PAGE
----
- The effort identified product groups which include Biotrade ingredients, such as vegetable oils, dried fruits or spices which had the highest potential for specific countries and markets.
- The project decided that additional quantitative and qualitative data was needed in terms of strengths and weaknesses within selected value chains and the business enabling environment. Also, desk and field research was included at the product level, to specify products within the product groups identified by the ITC methodology looking at economic, social, technical and environmental criteria. However, even this additional research was inadequate to uncover cross-cutting issues, and did not relate supply chain weaknesses to dysfunctions in supporting market systems.
Conclusion: The EPA approach is a useful way to quickly narrow down the most promising product groups in a BioTrade project, but additional research is clearly needed. A systemic approach would have linked bottlenecks in the selected supply chain to their root causes, even if these originate in other market systems. Moreover, a systemic approach could have better integrated cross-cutting issues which can affect export potential, as well as the impact of interventions, but which are not included in a trade-focused analysis tool as the EPA approach.
Example 2: Value Chain Analysis
- A client wanted an export development program with intervention options based on different modules (export coaching for companies, market analysis, sector strategy development, sector/industry organization development, human resource development).
- Value chain analysis was chosen to understand the natural ingredients sector. The VCA needed to look at several cross-cutting issues: water/drought, gender, and environment
- The VCA focused on the entire value chain, from raw material base to regional markets and the market in Europe with desk and field research at all levels.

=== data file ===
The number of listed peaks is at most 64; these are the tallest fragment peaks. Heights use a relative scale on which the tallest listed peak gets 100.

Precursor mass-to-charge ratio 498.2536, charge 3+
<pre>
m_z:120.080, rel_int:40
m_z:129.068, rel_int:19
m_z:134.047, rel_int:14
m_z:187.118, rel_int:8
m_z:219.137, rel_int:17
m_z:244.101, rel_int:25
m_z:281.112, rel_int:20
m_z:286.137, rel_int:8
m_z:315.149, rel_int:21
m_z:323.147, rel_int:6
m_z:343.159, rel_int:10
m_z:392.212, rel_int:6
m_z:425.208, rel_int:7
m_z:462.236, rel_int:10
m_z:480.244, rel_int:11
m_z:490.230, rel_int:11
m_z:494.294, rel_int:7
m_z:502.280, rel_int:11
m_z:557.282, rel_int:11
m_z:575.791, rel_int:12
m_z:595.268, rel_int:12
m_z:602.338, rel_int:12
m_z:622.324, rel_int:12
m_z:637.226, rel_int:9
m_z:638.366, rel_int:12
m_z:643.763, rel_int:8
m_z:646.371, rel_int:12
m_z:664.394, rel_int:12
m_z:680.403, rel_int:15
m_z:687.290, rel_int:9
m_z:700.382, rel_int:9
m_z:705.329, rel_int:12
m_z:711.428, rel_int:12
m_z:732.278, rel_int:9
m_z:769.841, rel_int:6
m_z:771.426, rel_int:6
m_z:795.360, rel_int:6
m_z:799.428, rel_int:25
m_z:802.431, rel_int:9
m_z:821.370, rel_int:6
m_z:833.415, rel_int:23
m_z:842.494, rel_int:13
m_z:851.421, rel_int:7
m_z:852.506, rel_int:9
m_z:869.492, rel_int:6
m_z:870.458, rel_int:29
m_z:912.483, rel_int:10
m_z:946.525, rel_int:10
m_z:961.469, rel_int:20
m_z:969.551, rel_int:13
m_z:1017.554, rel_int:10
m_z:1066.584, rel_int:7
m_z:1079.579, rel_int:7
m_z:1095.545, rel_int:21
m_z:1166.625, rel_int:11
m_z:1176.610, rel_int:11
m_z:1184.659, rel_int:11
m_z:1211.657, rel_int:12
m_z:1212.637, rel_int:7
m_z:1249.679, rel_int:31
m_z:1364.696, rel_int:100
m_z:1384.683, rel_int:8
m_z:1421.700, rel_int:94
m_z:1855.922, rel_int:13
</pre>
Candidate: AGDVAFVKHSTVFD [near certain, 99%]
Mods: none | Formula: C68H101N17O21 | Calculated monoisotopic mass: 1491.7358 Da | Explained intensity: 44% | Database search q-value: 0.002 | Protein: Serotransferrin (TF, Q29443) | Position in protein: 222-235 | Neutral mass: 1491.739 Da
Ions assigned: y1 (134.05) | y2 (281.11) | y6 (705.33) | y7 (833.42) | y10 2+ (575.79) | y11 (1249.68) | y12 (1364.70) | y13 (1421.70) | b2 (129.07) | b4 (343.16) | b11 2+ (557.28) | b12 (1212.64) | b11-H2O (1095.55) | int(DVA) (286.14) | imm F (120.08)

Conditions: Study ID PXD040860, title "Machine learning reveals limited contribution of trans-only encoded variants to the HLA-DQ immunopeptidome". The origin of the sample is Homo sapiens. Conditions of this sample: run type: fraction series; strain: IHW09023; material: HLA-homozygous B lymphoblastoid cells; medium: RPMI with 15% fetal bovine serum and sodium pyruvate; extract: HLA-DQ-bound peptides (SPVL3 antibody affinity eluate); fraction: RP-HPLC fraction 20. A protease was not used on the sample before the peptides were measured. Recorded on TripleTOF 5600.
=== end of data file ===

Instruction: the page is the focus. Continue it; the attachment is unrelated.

- Strengths and weaknesses were identified at each level of the value chain. Some were related to structural issues within the value chain (e.g. business skills, trust, understanding of markets) others were outside the core value chain (access to land, access to water, access to finance) or even outside of the country (border logistics).
- In terms of the environment, the analysis identified legal issues around biodiversity access and sustainable use, especially in protected areas of the country, including a lack of capacities and systems for sustainable use of wild resources (permitting, resource assessment, and management)
- However, although issues were identified linked to the value chain (both in terms of service delivery (e.g. finance or business consultancy services for wild-collection / traditional knowledge-based business) and enabling environment (systems, enforcement of legislation for access to resources) further research was needed to develop interventions in these areas because the motivations of key stakeholders responsible for such functions and transactional relations were not known.